The middle class, then & now
Recently in The New York Times, Paul Krugman gazed backed longingly at the 1950s: “America in the 1950s made the rich pay their fair share; it gave workers the power to bargain for decent wages and benefits; yet contrary to right-wing propaganda then and now, it prospered. And we can do that again.”
That decade was indeed one of strong economic growth in America. And while we can debate whether this growth occurred because of, or despite, high marginal tax rates and high rates of worker unionization, I want instead to address Krugman's implication that today's economy — with its lower tax rates and less-powerful unions — keeps middle-class living standards lower than these should otherwise be.
Unfortunately, we can't observe parallel universes: the early 21st century as it actually is and an alternative early 21st century with more of the “progressive” policies that Krugman favors. Therefore, no indisputable conclusions are possible about how well-off middle-class Americans are today compared to how well-off they would be with different policies. But we can at least assemble some facts to put today's condition of America's middle class into clearer perspective.
Specifically, let's look at how much time the typical full-time nonsupervisory private-sector American worker today must toil to buy common household items, and then compare that time to the time required of a similar worker in 1956.
This comparison can be made by consulting the retailer Sears. Sears has always been, as it remains, a retailer for middle-class America.
I just bought on eBay (a convenient retail platform not available in the 1950s!) a fall/winter 1956 Sears catalog. By looking at the 1956 prices listed in that catalog, we can determine how long an ordinary worker back then had to work to buy specific items, such as shirts, shoes, kitchen appliances and lawn-care items.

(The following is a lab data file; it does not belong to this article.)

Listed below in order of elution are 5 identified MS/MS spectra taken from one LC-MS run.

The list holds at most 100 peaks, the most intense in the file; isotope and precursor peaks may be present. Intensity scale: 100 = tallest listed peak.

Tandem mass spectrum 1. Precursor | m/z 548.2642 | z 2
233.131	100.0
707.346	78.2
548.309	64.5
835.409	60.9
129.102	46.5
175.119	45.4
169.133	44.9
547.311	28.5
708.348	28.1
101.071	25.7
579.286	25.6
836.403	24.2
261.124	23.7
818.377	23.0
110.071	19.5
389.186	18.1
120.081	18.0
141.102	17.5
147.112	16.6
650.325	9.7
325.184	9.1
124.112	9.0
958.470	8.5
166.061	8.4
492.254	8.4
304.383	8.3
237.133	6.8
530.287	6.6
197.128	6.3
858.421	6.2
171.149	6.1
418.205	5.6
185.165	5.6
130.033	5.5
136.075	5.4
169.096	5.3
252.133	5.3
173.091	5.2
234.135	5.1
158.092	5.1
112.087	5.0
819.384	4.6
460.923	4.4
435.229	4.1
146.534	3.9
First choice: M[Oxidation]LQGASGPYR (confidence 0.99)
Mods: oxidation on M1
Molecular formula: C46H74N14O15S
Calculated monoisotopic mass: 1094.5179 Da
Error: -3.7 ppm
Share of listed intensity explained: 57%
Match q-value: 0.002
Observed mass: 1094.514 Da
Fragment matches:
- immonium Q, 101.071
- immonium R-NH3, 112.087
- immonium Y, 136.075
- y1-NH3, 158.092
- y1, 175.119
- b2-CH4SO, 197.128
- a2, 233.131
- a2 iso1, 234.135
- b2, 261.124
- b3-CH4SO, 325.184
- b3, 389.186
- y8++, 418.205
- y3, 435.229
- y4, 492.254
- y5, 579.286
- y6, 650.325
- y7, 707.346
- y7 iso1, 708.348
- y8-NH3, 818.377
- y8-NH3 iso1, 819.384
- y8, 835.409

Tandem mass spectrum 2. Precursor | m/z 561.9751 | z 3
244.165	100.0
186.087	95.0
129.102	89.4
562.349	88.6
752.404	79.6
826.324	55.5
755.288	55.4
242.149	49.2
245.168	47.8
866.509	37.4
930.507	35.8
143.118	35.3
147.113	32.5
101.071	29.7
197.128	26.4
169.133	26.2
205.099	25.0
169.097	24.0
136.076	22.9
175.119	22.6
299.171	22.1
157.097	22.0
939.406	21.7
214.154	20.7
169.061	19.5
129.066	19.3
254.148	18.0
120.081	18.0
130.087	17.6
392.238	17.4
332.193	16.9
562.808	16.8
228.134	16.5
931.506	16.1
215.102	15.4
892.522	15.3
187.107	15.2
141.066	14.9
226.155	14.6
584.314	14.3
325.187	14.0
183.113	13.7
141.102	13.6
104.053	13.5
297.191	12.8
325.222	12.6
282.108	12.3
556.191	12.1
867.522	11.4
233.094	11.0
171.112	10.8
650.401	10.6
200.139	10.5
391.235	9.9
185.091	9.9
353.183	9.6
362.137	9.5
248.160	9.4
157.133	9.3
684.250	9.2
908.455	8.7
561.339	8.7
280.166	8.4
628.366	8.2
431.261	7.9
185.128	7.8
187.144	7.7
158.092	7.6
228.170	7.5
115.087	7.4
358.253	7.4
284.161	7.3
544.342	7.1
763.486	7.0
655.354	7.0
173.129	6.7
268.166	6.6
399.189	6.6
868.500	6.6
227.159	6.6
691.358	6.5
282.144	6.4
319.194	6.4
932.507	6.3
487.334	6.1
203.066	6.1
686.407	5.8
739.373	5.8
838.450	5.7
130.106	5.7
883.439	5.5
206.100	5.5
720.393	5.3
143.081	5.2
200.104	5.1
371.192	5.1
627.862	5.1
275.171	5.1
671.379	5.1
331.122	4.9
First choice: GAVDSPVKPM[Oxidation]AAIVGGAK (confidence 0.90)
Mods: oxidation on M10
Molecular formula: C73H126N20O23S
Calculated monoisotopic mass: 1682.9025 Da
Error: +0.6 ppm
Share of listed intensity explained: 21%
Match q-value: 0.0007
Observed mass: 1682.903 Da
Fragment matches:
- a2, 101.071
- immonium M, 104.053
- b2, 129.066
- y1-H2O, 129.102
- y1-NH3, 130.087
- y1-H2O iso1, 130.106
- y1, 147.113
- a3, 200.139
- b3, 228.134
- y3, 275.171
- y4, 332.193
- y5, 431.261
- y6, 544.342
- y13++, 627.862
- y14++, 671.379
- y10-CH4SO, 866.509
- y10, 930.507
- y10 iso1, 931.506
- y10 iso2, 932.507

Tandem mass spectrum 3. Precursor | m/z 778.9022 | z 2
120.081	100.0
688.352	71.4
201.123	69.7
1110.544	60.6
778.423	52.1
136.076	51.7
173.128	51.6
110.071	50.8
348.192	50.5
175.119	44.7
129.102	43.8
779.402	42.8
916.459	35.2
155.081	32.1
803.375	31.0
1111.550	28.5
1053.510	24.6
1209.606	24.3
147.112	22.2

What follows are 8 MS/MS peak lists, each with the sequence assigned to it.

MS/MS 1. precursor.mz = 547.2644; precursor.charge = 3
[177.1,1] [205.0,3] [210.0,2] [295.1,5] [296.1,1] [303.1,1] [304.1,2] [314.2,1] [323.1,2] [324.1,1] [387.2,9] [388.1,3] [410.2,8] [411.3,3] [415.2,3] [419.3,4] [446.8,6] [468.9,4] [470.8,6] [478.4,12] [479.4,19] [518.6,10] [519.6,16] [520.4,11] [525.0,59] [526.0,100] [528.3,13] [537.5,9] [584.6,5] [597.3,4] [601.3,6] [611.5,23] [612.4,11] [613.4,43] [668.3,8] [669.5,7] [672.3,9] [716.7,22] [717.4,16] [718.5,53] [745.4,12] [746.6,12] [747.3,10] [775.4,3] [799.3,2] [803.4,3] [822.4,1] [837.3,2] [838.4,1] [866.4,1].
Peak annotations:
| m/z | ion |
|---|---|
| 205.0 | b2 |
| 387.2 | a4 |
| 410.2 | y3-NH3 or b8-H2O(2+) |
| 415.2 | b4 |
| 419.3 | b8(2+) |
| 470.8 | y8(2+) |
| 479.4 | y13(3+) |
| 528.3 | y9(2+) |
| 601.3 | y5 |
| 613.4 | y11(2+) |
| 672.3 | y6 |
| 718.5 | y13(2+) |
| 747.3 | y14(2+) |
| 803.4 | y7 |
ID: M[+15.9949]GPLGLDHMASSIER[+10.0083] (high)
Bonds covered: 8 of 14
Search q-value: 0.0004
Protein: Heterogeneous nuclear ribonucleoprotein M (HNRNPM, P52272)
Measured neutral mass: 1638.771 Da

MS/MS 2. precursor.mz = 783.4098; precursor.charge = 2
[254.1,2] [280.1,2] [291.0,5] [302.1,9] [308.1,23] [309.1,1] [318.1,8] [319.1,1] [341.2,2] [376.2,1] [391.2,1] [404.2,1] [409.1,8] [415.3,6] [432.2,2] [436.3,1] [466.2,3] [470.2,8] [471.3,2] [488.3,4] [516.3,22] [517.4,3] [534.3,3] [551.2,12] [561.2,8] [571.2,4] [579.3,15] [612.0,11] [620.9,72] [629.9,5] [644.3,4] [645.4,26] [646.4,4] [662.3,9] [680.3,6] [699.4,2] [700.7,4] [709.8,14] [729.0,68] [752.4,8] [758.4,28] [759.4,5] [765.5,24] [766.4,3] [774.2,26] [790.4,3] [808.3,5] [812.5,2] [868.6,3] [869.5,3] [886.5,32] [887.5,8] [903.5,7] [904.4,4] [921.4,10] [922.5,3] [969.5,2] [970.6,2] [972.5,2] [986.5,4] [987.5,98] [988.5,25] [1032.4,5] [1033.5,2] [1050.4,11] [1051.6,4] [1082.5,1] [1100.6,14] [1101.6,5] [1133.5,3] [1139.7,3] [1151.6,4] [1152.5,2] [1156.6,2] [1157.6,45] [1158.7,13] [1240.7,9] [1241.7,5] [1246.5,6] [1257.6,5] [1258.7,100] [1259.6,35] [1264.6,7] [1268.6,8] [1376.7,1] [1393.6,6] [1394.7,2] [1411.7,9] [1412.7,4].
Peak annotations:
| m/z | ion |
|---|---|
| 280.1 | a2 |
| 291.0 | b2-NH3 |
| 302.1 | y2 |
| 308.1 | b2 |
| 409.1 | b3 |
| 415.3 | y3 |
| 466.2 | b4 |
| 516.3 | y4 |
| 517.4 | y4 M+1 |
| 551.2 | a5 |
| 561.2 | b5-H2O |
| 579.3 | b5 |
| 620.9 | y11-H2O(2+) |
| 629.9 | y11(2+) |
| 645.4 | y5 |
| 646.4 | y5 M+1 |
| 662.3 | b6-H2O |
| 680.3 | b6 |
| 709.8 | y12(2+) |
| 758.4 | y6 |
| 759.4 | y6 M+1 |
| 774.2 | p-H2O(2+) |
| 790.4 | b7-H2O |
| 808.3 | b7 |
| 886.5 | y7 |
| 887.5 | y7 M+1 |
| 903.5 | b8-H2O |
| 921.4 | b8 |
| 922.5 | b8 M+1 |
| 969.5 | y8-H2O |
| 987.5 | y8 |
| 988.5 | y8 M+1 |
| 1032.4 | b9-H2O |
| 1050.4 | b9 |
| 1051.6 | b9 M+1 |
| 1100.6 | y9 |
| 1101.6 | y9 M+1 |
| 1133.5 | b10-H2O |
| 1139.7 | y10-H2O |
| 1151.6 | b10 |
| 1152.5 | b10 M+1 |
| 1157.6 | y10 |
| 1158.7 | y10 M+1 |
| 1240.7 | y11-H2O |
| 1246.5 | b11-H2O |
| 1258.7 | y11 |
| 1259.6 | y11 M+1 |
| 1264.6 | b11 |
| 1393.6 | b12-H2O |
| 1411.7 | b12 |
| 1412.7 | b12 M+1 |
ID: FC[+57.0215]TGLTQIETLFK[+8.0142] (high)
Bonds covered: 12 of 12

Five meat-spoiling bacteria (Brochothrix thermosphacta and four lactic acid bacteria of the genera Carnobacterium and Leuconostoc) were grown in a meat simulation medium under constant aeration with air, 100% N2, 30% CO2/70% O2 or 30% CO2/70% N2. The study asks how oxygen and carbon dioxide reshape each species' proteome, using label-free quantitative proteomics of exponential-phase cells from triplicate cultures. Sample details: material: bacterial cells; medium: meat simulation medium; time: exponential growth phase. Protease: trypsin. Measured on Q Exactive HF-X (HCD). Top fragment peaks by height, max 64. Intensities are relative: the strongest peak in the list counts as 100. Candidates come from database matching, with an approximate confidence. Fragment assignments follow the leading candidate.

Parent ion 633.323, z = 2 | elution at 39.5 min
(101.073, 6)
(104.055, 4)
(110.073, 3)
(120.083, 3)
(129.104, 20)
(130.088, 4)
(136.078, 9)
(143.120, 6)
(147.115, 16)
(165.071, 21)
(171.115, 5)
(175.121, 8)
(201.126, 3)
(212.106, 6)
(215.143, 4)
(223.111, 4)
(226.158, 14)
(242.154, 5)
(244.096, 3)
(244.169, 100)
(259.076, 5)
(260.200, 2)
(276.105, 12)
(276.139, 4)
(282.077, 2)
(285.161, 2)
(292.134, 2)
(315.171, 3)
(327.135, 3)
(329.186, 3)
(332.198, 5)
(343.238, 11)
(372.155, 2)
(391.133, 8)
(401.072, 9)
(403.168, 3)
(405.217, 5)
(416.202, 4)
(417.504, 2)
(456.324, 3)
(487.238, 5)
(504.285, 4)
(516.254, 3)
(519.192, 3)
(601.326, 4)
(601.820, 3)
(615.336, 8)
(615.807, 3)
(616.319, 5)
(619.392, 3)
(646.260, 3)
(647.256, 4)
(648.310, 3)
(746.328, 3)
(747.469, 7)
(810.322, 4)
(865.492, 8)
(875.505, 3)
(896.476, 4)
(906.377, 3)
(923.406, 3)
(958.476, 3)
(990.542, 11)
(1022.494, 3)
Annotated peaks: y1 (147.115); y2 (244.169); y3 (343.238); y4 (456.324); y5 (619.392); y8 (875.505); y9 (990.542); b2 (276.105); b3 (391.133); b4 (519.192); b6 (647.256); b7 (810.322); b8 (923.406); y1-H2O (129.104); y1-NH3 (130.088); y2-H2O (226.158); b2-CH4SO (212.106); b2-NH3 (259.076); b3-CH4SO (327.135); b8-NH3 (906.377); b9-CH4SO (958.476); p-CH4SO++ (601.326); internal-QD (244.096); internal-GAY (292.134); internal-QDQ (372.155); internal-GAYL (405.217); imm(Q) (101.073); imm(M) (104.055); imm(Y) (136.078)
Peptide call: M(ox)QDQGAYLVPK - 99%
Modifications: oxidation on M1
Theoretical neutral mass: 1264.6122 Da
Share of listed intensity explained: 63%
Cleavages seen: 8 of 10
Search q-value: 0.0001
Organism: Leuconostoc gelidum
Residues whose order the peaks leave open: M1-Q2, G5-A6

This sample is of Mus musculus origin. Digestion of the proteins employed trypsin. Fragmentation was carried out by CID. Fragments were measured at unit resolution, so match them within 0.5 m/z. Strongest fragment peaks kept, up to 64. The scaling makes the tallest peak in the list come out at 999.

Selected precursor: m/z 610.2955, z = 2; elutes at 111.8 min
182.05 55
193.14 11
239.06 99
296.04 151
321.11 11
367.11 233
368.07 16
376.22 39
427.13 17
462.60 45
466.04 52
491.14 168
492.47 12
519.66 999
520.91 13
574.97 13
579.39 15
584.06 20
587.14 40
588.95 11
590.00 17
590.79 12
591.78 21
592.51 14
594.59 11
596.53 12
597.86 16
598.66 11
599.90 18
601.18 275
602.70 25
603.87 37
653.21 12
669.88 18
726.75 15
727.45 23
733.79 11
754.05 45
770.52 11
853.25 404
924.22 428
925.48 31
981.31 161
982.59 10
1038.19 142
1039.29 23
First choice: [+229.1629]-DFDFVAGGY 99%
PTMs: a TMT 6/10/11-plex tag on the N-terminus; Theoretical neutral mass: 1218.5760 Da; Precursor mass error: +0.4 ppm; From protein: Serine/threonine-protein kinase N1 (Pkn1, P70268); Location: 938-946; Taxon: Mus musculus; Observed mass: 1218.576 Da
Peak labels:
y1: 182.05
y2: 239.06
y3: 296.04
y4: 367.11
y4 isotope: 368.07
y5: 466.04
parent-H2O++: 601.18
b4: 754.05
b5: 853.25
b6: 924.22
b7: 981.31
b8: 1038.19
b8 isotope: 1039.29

For example, Sears' lowest-priced power lawn mower in 1956 sold for $46. The typical American worker earned an hourly wage then of $1.89. So the ordinary worker had to work about 24.3 hours to earn enough (pre-tax) money to buy that lawn mower. In contrast, by going to Sears.com, we find that Sears' lowest-priced power lawn mower today sells for $170.99. Because the typical nonsupervisory worker in America now earns an hourly wage of $19.84, that worker today must work only about 8.6 hours to buy a similar lawn mower.
That is, a simple power mower costs a typical worker in 2012 only about a third of the work time that a simple power mower cost a typical worker in 1956. So at least when it comes to power lawn mowers, American workers today are much better off than they were in the mid-1950s.
The same is true, thankfully, for many other goods. A simple ensemble in 1956 of Sears's lowest-priced women's clothing — blouse, jeans, pumps, panties and bra — cost the typical worker in 1956 5.2 hours of work time. A similar ensemble of clothing today costs the typical worker a mere 2.9 hours of work time. That is, such clothing is today 44 percent less costly, in terms of work time required to earn enough money to purchase it, than it was in 1956.
None of the above adjusts for quality changes, and (contrary to its old advertising slogan) Sears didn't sell everything. One can, therefore, always quibble with the value of such comparisons of work time. But as my next few columns will suggest, these comparisons are nevertheless productive and very revealing.
Donald J. Boudreaux is a professor of economics at George Mason University in Fairfax, Va. His column appears twice monthly.